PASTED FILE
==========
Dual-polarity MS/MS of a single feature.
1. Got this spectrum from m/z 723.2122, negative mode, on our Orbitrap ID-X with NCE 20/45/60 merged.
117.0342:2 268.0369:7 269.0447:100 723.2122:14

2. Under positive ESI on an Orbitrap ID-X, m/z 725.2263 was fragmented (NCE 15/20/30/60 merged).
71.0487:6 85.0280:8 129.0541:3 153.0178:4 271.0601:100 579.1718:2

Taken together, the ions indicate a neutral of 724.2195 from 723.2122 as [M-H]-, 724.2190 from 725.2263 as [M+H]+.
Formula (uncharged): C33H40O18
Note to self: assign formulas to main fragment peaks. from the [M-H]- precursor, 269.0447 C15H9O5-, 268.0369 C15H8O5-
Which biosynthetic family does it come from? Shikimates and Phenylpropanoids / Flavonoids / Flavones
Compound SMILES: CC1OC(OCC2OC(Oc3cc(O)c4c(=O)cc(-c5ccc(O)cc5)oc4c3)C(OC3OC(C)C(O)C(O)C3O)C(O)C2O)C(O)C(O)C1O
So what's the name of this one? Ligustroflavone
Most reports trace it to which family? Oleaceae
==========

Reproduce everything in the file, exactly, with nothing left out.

Dual-polarity MS/MS of a single feature.
1. Got this spectrum from m/z 723.2122, negative mode, on our Orbitrap ID-X with NCE 20/45/60 merged.
117.0342:2 268.0369:7 269.0447:100 723.2122:14

2. Under positive ESI on an Orbitrap ID-X, m/z 725.2263 was fragmented (NCE 15/20/30/60 merged).
71.0487:6 85.0280:8 129.0541:3 153.0178:4 271.0601:100 579.1718:2

Taken together, the ions indicate a neutral of 724.2195 from 723.2122 as [M-H]-, 724.2190 from 725.2263 as [M+H]+.
Formula (uncharged): C33H40O18
Note to self: assign formulas to main fragment peaks. from the [M-H]- precursor, 269.0447 C15H9O5-, 268.0369 C15H8O5-
Which biosynthetic family does it come from? Shikimates and Phenylpropanoids / Flavonoids / Flavones
Compound SMILES: CC1OC(OCC2OC(Oc3cc(O)c4c(=O)cc(-c5ccc(O)cc5)oc4c3)C(OC3OC(C)C(O)C(O)C3O)C(O)C2O)C(O)C(O)C1O
So what's the name of this one? Ligustroflavone
Most reports trace it to which family? Oleaceae